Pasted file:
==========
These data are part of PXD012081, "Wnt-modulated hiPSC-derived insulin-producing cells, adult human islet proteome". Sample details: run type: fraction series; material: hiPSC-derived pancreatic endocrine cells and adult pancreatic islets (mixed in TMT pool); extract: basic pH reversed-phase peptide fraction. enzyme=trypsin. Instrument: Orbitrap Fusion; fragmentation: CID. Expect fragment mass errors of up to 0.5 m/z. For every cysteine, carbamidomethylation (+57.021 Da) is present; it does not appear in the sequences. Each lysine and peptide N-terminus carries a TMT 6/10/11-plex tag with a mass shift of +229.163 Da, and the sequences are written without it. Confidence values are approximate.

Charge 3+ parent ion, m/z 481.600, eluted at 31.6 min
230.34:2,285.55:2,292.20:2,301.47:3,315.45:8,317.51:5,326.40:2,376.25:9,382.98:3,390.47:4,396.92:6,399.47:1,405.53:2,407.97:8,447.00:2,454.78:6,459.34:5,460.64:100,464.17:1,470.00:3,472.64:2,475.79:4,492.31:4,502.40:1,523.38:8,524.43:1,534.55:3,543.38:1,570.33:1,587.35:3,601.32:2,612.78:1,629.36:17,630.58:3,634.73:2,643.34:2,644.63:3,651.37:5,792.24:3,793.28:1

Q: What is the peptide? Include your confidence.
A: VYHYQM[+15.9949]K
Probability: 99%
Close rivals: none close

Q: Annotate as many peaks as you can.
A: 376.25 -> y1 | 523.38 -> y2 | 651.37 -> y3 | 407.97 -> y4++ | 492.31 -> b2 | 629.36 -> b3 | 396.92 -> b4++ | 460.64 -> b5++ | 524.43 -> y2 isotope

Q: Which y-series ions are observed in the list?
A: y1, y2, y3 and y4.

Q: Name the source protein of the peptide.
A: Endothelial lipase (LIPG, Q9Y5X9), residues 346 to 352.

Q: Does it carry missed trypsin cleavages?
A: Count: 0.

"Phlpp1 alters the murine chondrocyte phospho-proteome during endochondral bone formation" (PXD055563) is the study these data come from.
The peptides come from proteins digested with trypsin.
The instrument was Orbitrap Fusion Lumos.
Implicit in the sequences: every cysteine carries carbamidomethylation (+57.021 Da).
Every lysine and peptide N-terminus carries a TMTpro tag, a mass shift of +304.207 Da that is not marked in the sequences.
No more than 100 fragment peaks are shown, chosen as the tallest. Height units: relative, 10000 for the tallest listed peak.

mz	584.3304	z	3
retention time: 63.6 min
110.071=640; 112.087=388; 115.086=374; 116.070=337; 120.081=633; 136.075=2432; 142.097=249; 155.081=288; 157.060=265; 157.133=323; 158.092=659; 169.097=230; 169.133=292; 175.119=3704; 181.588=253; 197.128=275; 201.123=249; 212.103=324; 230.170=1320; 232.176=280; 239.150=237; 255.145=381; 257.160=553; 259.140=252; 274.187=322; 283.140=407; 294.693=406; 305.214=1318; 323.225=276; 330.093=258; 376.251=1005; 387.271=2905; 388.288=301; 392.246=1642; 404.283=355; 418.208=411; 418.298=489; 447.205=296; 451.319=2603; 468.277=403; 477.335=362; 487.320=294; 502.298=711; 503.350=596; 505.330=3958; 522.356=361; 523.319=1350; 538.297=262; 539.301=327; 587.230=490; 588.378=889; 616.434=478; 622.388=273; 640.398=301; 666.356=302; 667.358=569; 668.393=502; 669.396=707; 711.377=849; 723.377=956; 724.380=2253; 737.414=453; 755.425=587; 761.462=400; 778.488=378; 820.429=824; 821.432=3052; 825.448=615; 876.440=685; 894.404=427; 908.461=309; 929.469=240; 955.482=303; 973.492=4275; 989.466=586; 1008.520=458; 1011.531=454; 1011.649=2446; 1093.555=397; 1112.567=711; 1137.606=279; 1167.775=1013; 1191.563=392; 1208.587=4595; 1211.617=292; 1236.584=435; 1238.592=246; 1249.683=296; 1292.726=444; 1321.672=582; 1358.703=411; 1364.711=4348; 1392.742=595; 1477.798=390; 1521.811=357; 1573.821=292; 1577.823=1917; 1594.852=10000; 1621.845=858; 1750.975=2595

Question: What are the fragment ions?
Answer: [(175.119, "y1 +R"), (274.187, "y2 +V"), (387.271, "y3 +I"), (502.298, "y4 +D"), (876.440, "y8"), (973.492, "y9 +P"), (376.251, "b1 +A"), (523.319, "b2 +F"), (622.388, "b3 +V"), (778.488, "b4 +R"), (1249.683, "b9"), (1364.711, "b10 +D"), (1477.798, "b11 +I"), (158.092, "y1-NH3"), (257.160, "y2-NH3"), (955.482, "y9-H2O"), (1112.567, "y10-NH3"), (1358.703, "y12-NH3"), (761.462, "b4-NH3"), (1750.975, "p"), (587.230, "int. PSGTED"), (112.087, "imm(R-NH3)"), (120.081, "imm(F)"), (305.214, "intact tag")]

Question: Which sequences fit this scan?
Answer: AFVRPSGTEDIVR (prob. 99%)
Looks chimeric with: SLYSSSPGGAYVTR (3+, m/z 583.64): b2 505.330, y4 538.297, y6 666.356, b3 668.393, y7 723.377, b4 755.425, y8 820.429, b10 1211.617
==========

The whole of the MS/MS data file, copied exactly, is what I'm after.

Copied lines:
These data are part of PXD012081, "Wnt-modulated hiPSC-derived insulin-producing cells, adult human islet proteome". Sample details: run type: fraction series; material: hiPSC-derived pancreatic endocrine cells and adult pancreatic islets (mixed in TMT pool); extract: basic pH reversed-phase peptide fraction. enzyme=trypsin. Instrument: Orbitrap Fusion; fragmentation: CID. Expect fragment mass errors of up to 0.5 m/z. For every cysteine, carbamidomethylation (+57.021 Da) is present; it does not appear in the sequences. Each lysine and peptide N-terminus carries a TMT 6/10/11-plex tag with a mass shift of +229.163 Da, and the sequences are written without it. Confidence values are approximate.

Charge 3+ parent ion, m/z 481.600, eluted at 31.6 min
230.34:2,285.55:2,292.20:2,301.47:3,315.45:8,317.51:5,326.40:2,376.25:9,382.98:3,390.47:4,396.92:6,399.47:1,405.53:2,407.97:8,447.00:2,454.78:6,459.34:5,460.64:100,464.17:1,470.00:3,472.64:2,475.79:4,492.31:4,502.40:1,523.38:8,524.43:1,534.55:3,543.38:1,570.33:1,587.35:3,601.32:2,612.78:1,629.36:17,630.58:3,634.73:2,643.34:2,644.63:3,651.37:5,792.24:3,793.28:1

Q: What is the peptide? Include your confidence.
A: VYHYQM[+15.9949]K
Probability: 99%
Close rivals: none close

Q: Annotate as many peaks as you can.
A: 376.25 -> y1 | 523.38 -> y2 | 651.37 -> y3 | 407.97 -> y4++ | 492.31 -> b2 | 629.36 -> b3 | 396.92 -> b4++ | 460.64 -> b5++ | 524.43 -> y2 isotope

Q: Which y-series ions are observed in the list?
A: y1, y2, y3 and y4.

Q: Name the source protein of the peptide.
A: Endothelial lipase (LIPG, Q9Y5X9), residues 346 to 352.

Q: Does it carry missed trypsin cleavages?
A: Count: 0.

"Phlpp1 alters the murine chondrocyte phospho-proteome during endochondral bone formation" (PXD055563) is the study these data come from.
The peptides come from proteins digested with trypsin.
The instrument was Orbitrap Fusion Lumos.
Implicit in the sequences: every cysteine carries carbamidomethylation (+57.021 Da).
Every lysine and peptide N-terminus carries a TMTpro tag, a mass shift of +304.207 Da that is not marked in the sequences.
No more than 100 fragment peaks are shown, chosen as the tallest. Height units: relative, 10000 for the tallest listed peak.

mz	584.3304	z	3
retention time: 63.6 min
110.071=640; 112.087=388; 115.086=374; 116.070=337; 120.081=633; 136.075=2432; 142.097=249; 155.081=288; 157.060=265; 157.133=323; 158.092=659; 169.097=230; 169.133=292; 175.119=3704; 181.588=253; 197.128=275; 201.123=249; 212.103=324; 230.170=1320; 232.176=280; 239.150=237; 255.145=381; 257.160=553; 259.140=252; 274.187=322; 283.140=407; 294.693=406; 305.214=1318; 323.225=276; 330.093=258; 376.251=1005; 387.271=2905; 388.288=301; 392.246=1642; 404.283=355; 418.208=411; 418.298=489; 447.205=296; 451.319=2603; 468.277=403; 477.335=362; 487.320=294; 502.298=711; 503.350=596; 505.330=3958; 522.356=361; 523.319=1350; 538.297=262; 539.301=327; 587.230=490; 588.378=889; 616.434=478; 622.388=273; 640.398=301; 666.356=302; 667.358=569; 668.393=502; 669.396=707; 711.377=849; 723.377=956; 724.380=2253; 737.414=453; 755.425=587; 761.462=400; 778.488=378; 820.429=824; 821.432=3052; 825.448=615; 876.440=685; 894.404=427; 908.461=309; 929.469=240; 955.482=303; 973.492=4275; 989.466=586; 1008.520=458; 1011.531=454; 1011.649=2446; 1093.555=397; 1112.567=711; 1137.606=279; 1167.775=1013; 1191.563=392; 1208.587=4595; 1211.617=292; 1236.584=435; 1238.592=246; 1249.683=296; 1292.726=444; 1321.672=582; 1358.703=411; 1364.711=4348; 1392.742=595; 1477.798=390; 1521.811=357; 1573.821=292; 1577.823=1917; 1594.852=10000; 1621.845=858; 1750.975=2595

Question: What are the fragment ions?
Answer: [(175.119, "y1 +R"), (274.187, "y2 +V"), (387.271, "y3 +I"), (502.298, "y4 +D"), (876.440, "y8"), (973.492, "y9 +P"), (376.251, "b1 +A"), (523.319, "b2 +F"), (622.388, "b3 +V"), (778.488, "b4 +R"), (1249.683, "b9"), (1364.711, "b10 +D"), (1477.798, "b11 +I"), (158.092, "y1-NH3"), (257.160, "y2-NH3"), (955.482, "y9-H2O"), (1112.567, "y10-NH3"), (1358.703, "y12-NH3"), (761.462, "b4-NH3"), (1750.975, "p"), (587.230, "int. PSGTED"), (112.087, "imm(R-NH3)"), (120.081, "imm(F)"), (305.214, "intact tag")]

Question: Which sequences fit this scan?
Answer: AFVRPSGTEDIVR (prob. 99%)
Looks chimeric with: SLYSSSPGGAYVTR (3+, m/z 583.64): b2 505.330, y4 538.297, y6 666.356, b3 668.393, y7 723.377, b4 755.425, y8 820.429, b10 1211.617